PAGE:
options to improve her family’s lot.

Every day Zane goes to a course for the unemployed, where she learns about
commerce.

She often considers leaving Latvia. “But I already lived in Germany. I understand what it means
to live in my own country, my own home, and among my compatriots. I love Saldus, this small
community, the way the air smells here, my people. I feel love and patriotism toward this small
community.”

This November, Zane will try to get a job in radio again. If she doesn’t get lucky there, she’ll try
to revive her private classes again or work part-time so that she can have enough money for rent,
food and a few hours a day to spend with Made and Arturs. “My children are the main project of
my life. I want to raise them with my values: honesty, openness, respect for others despite their

financial situation or assets. I want to show my children that we can live very good lives without
greed.

Children are Zane’s priority, therefore she tries to spend more time with them, teaching
them the values of kindness, respect and trust, because money is not what is most
important to her in life.

“If we can find value in a modest lifestyle, rather than strive toward these excessive inequalities
that we see in Latvia, then our community would have a lot more respect and trust for each other.”

Meanwhile, the same reports by the Ministry of Welfare that call for a reduction in Latvia’s
social safety net for people like Zane, include data indicating that poverty is deepening and life
for the poor won’t improve that much. Surveys show that businesses are not planning to hire that
many people. Unemployment is slowly going down, but the number of job seekers is still very
high: there are seven times fewer job openings compared to 2007. Unemployment is still the third
highest in the EU. Last year, 50 people competed for every job opening.

When a country like Latvia is slowly recovering from a deep recession, high unemployment is
inevitable and it could take several years for the job market to pick up again. But despite that, the
government is already planning to reduce the overall social safety net spending to 8.9 percent of
GDP next year. In 2007, when unemployment in Latvia was three times lower, welfare spending
was 10.7 percent.

The maximum allowance for GMI has already been cut from 65 to 50 euros before the World
Bank’s report with recommendations has been submitted. That means that the government is

Speaking to Zane and her social workers it becomes obvious that even low state benefits help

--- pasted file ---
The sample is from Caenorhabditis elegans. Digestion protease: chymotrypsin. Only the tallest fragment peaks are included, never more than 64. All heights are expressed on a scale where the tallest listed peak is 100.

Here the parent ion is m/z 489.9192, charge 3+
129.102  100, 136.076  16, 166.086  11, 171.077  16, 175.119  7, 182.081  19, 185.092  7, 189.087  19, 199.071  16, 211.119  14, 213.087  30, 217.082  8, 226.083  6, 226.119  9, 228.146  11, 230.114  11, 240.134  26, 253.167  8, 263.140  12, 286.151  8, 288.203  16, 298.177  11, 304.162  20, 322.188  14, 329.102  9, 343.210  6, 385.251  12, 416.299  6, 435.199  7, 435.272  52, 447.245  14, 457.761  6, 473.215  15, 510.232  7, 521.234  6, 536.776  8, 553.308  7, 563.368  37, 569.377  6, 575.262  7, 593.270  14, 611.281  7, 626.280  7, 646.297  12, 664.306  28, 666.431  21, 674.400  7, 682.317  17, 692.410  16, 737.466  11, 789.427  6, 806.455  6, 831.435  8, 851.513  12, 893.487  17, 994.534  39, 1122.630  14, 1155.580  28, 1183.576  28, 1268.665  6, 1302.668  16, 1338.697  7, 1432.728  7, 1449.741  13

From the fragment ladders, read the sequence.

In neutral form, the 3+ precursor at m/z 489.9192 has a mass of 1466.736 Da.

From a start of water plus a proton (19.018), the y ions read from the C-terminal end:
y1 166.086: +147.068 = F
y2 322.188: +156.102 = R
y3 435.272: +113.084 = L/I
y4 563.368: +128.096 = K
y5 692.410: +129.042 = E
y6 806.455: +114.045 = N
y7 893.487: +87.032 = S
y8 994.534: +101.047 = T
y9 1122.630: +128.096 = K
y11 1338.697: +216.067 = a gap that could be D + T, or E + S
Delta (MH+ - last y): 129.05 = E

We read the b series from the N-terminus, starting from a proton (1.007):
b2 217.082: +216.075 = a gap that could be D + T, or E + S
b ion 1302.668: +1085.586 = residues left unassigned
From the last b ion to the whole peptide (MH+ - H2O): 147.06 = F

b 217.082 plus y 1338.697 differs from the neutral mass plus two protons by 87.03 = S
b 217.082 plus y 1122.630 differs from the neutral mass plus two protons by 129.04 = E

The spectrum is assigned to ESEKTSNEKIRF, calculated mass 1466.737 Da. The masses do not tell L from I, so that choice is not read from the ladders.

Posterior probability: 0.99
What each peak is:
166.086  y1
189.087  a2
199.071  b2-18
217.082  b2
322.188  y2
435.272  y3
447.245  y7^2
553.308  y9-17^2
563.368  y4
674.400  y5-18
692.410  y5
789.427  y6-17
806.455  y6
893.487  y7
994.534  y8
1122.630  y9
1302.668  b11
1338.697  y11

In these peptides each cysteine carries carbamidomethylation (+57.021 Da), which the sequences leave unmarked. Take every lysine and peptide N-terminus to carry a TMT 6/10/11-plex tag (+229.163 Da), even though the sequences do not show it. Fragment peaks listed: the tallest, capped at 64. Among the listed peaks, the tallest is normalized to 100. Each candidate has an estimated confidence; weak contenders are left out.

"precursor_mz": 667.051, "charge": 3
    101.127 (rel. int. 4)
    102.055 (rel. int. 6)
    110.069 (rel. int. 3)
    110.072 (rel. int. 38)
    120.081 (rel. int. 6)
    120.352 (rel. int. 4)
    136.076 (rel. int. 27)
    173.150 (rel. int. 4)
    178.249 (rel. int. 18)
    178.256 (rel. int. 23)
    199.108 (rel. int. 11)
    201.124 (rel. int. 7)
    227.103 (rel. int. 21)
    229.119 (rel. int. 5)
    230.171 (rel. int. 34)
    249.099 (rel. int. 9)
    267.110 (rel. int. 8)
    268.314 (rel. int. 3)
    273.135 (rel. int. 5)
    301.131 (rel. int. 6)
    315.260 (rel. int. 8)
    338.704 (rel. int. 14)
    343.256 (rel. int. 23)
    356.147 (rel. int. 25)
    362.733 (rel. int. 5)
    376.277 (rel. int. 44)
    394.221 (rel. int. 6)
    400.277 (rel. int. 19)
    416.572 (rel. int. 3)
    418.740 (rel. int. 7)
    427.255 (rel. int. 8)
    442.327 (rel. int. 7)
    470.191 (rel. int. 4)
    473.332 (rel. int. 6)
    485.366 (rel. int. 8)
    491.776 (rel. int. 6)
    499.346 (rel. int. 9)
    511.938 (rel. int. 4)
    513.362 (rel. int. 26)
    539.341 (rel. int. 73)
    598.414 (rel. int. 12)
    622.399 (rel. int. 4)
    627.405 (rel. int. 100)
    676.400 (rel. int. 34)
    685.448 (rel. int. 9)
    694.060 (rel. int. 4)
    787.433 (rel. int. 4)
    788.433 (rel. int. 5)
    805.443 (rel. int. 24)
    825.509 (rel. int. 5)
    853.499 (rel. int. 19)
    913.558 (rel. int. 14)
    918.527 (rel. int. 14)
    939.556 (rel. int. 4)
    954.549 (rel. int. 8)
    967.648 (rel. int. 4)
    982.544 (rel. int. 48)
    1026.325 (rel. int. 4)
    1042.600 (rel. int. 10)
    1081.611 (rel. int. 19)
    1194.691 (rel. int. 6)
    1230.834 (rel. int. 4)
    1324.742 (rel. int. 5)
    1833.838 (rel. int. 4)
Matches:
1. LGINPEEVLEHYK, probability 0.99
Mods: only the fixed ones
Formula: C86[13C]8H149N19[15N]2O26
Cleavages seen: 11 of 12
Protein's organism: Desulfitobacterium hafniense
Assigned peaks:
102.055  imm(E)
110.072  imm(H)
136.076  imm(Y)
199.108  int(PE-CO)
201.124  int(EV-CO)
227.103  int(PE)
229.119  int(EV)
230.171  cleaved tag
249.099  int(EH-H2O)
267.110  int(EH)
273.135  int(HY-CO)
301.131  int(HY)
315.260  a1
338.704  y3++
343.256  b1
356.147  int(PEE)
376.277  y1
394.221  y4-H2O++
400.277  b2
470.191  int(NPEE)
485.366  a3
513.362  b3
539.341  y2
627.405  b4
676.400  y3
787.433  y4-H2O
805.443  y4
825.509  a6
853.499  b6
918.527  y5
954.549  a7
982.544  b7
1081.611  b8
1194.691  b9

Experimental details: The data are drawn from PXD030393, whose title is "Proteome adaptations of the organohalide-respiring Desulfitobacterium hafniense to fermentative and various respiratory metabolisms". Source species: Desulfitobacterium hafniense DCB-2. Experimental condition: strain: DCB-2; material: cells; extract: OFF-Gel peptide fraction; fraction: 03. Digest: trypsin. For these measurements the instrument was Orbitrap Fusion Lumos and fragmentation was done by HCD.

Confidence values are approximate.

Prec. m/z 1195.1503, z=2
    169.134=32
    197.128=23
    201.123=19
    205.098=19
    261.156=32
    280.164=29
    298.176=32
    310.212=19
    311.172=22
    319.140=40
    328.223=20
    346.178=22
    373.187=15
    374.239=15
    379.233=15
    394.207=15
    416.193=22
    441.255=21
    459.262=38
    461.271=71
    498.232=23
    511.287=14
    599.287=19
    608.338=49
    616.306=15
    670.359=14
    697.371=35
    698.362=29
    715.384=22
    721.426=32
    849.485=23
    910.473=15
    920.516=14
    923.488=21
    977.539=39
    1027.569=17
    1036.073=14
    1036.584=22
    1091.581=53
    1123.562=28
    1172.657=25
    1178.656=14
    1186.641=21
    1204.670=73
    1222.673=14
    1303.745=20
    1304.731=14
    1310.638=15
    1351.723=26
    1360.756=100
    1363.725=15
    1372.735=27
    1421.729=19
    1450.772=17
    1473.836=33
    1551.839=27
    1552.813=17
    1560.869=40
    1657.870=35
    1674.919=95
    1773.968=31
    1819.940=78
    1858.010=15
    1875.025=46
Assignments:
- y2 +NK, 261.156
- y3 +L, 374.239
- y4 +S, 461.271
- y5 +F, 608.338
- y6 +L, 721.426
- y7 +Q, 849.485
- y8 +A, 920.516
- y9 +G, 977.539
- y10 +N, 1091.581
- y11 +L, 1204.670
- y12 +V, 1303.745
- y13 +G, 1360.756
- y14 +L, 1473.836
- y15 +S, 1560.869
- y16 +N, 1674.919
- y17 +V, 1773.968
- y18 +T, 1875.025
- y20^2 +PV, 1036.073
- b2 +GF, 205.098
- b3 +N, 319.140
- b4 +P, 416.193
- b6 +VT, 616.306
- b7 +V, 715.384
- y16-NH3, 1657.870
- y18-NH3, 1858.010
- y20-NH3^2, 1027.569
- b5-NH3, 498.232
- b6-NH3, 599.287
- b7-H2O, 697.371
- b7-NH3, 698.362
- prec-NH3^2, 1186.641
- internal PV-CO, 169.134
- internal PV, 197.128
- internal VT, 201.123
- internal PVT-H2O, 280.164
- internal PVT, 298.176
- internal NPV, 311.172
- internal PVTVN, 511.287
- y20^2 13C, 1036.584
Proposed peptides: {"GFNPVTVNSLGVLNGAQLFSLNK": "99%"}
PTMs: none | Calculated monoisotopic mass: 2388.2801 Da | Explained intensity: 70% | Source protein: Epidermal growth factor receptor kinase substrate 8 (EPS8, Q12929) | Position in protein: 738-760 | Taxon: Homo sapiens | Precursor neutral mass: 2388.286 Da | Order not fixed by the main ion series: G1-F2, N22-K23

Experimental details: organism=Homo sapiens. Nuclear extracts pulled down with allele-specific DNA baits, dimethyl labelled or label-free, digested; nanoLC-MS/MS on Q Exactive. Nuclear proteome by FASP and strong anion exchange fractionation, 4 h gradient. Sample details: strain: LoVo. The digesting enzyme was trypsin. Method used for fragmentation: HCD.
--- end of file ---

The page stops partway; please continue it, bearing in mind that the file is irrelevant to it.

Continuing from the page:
single mothers and the most needy households to survive difficult periods without leaving their
homeland. The early child development research of the past ten years also tells us that the first
two years in a child’s life in a stable home with consistent caregiver is among the most effective
ways in which the state can invest in productive and educated future citizens, and reduce costly
consequences to taxpayers later such as chronic illness, drug and alcohol addiction, and higher
crime rates. A strong safety net for the poor also acts as state protection against enterprises that
sometimes take advantage of high unemployment to pay without a contract, cut wages, or
increase working hours without compensation.

For now, the current government policies make it seem like there is no place for low-income
families and children in Latvia. State officials highlight increasing birth rates and decreasing
emigration as a priority, but in reality the government supports children and families with middle
or high incomes, often redistributing scarce state resources to families that don’t even need them.
At the same time, the unemployed and the working poor live on incomes that trap them in
poverty.

Zane tries not to think about this. She knows that one day she’ll get to the 430 euros that she is
dreaming of earning. Right now, she is learning a lot in job training classes for the unemployed
where she is studying commerce.

A few months ago, in her review of macroeconomics, a lecturer proudly told the class how well
Latvia is doing: the GDP is growing more than in any other EU country, exports are going up,
unemployment is not that bad. Prime Minister Valdis Dombrovskis is traveling around the world
to present Latvia’s approach to austerity as the right model for overcoming economic malaise.
The faster a country’s GDP grows, the better everyone is doing, including the poor. Those who
are not doing well in the times of growth need to try harder.

Zane’s classmates looked at each other and laughed. “That’s just absurd,” Zane remembered, as
she looked outside her kitchen window. “Ordinary people understand that things are very
different. But I’m not waiting for anything from this government. Right now, I survive off of the
fact that I love this city, respect many people, including our Saldus social workers, who are all
helping me a lot. And I try to give back as much as I can.”